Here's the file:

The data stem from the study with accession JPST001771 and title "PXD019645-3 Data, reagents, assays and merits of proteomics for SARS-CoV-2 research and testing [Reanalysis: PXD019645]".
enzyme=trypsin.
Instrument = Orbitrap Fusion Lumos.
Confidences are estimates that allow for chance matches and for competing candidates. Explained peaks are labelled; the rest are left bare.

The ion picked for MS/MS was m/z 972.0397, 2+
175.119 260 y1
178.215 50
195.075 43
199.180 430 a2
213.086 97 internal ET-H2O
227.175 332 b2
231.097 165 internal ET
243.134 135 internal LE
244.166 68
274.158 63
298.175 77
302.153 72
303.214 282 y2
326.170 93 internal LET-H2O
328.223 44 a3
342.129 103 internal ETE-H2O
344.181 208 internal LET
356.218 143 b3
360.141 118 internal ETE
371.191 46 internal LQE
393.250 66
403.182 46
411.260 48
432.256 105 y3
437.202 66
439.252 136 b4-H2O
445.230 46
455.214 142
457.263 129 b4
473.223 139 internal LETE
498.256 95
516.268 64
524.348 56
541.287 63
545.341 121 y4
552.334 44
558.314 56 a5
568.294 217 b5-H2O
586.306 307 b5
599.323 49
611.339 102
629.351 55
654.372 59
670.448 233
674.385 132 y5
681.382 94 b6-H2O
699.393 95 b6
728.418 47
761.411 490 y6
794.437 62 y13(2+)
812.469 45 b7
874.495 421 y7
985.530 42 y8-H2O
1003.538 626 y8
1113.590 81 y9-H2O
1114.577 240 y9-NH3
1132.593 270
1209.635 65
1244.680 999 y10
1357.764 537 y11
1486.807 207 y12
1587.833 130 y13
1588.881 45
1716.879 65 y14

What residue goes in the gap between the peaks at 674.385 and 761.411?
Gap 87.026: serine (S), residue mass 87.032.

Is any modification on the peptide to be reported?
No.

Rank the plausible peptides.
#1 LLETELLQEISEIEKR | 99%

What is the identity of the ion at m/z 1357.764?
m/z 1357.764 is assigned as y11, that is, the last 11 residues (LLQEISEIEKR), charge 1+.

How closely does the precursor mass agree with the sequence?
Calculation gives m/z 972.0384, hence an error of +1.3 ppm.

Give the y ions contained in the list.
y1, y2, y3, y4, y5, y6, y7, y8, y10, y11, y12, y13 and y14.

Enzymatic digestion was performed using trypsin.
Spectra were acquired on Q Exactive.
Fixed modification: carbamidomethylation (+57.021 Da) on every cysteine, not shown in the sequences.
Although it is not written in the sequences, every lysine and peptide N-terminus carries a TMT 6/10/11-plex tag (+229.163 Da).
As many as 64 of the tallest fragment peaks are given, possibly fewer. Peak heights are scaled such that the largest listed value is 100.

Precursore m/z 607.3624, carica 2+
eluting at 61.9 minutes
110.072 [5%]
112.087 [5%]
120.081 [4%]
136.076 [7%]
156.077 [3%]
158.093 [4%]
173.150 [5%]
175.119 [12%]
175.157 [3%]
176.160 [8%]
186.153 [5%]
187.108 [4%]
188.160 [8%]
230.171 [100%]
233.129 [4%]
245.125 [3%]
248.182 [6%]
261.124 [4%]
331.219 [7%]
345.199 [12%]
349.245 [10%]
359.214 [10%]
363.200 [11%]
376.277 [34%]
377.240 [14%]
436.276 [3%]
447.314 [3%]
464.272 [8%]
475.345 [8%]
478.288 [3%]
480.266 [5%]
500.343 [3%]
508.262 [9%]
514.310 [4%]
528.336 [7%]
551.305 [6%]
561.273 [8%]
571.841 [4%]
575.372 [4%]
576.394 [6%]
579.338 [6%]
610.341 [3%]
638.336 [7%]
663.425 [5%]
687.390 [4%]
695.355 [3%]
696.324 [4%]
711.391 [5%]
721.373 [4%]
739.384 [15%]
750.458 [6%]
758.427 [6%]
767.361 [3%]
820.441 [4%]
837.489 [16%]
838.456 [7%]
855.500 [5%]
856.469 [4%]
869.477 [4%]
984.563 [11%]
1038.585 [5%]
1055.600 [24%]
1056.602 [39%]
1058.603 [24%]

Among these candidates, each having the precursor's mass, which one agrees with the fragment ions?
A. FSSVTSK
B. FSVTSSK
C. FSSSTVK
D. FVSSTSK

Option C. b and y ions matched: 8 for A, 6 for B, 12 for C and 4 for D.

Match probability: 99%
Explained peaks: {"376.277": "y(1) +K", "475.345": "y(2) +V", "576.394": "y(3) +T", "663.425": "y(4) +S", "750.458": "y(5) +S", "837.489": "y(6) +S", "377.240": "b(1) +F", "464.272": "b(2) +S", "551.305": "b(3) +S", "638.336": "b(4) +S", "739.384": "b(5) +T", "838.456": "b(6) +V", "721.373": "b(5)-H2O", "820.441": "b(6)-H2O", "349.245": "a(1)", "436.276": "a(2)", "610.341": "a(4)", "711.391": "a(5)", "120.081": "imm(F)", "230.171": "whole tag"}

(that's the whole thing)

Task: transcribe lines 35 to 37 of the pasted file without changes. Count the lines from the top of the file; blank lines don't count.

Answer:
473.223 139 internal LETE
498.256 95
516.268 64